Do You Eat to Live or Live to Eat?
Once upon a time, when I was a pudgy, cuddly little girl, my brother announced: "Kelly doesn't eat to live, she lives to eat." He was making fun of me but I agreed, and I still identify with that rule, but here's the problem—I don't know if I want to be someone who lives to eat anymore.
I've identified dessert with happiness for so long that introducing the idea of dessert not making me happy is just bizarre and I don't like it. I want happiness to be as easy as licking the last bits of chocolate frosting off the plate, but that happiness only lasts a minute or so and it's followed by disappointment, confusion, and an upset stomach.
Chocolate birthday cake . . .
In September I went home for my birthday. I was so excited to go home and eat the traditional Pierce-household birthday cake (yellow cake with chocolate frosting and M&Ms) that I was counting down the days. When I got home, I ate cake for dinner, then woke up and ate cake for breakfast. 2,000 calories consumed later, I felt so sick I couldn't even look at food for 12 straight hours.
M&M cookies . . .
The same thing happened when I went home for Christmas. I prepared beforehand, eating at a calorie deficit, dreaming of all the things I wanted to bake. I got home, baked (and ate half the batter in the process), stuffed my face with cookies, cake, and ice cream for 5 straight days, and spent Christmas night writhing in stomach pain, which lasted for another 36 hours.
Rocky Road ice cream . . .
My lesson was still not learned. For Valentine's Day this year, I used it as an excuse to take a day off from my diet plan and go to a chocolate lounge with my boyfriend. I spent the week looking at the menu, going from the Death by Chocolate cake to the Brownie Sundae to the waffles—Oh, the decision was so difficult! I only had one chance to make the right one.
When the day arrived, I woke up realizing that I didn't even care to go. I wasn't hungry, I didn't want to waste my calories for the day on cake, and frankly, I couldn't remember why I wanted to go in the first place. So, we didn't go. But as the day went on, my ego was disappointed. It wanted cake. I said Fine, let's do this.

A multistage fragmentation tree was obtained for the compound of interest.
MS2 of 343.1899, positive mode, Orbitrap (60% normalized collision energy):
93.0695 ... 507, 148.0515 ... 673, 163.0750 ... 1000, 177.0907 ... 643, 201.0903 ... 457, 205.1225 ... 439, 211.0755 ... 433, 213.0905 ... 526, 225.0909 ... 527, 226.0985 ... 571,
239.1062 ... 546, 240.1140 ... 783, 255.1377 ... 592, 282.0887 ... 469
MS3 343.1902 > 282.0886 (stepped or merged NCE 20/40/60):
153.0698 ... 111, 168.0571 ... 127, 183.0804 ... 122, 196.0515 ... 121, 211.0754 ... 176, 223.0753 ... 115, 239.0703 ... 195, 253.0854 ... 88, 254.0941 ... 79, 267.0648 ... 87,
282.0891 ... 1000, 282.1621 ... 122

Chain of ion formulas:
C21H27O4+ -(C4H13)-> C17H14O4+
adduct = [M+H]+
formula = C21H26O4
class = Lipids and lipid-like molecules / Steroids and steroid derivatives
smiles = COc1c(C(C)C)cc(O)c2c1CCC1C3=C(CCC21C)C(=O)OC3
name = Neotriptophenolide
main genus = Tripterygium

We went to the chocolate lounge that afternoon. I ordered a Rocky Road Sundae with a shot of chocolate on the side. I don't remember tasting it. I just remember spooning it into my mouth thinking, "I'm happy because I told myself this would make me happy and here I am doing it." I scraped bits of chocolate out from the bottom of the bowl and forced it into my mouth, even though my stomach was crying out in pain: "Please, no more! I can't handle it!"
As my boyfriend and I walked out of the chocolate lounge, we looked at each other.
"Well, how was that?" my boyfriend asked.
"I regret it," I said.
"Me too," he agreed.
What I've slowly realized, and what my ego still fights me on every day, is that eating dessert does not make me happy. I don't live for it. It's not nearly as exciting as I've convinced myself it is. I also can't deny that I overeat as a way to fight boredom, but that's a separate post for another time.
If not dessert,
what could I possibly live for?
The happiness I feel when I put a spoonful of ice cream into my mouth lasts for 30 seconds, and almost always follows with emptiness. When I finish a tube of Smarties (UK Smarties, not USA Smarties, FYI), my initial thought is "Aw, it's over, this sucks!" but if you gave me an endless supply of Smarties, I will eat until I'm sick and writhing in pain on the ground.
That's not worth living for, if you ask me. That promise of cake after finishing my homework was all the motivation I needed when I was 13, but now it's nothing.
Now, I live for the moments of pure happiness that are the result of hard work and dedication. The moments finishing a healthy meal that fits my macros and feeling full, not sick, and the moments lifting a personal record of weight in the gym. The moments of looking at myself in the mirror and going, "Damn, I have muscle!" These moments last for much longer than 30 seconds and they never end with a sore stomach.
I eat to live and live to eat
. . . can I say that?
I still love food. I still want to treat myself with dessert and I'm always wondering what the next meal will be. But, this whole macro-tracking thing I've been doing adds a challenge. I have to find foods I enjoy eating but also fit the amount of protein, carbs, and fat I can have for the day. I need a healthy balance of macronutrients and micronutrients. Some days I might not be craving what my body needs, but I eat those foods anyway. For example, I might not want to eat chicken but I need protein for the day, so I will either suck it up and eat chicken or I'll figure out a different way to get protein in, like chocolate protein powder mixed in baked oats.
When I am able to fit the foods I want to eat into my daily caloric-intake, I won't feel sick, guilty, or depressed after eating them. I can eat ice cream, I can eat cake, but I need to make sure I'm not overeating and that I'm compensating for the rest of the protein, carbs, and fat I need for that day.
Once you get into a rhythm of tracking what you eat, it gets easier. Overall, you'll just feel better about yourself and your stomach won't be mad at you all the time. If you're interested in learning how to track or what the heck macronutrients are, check out these posts: How to Track Macros and The Importance of Macros. I hope these help!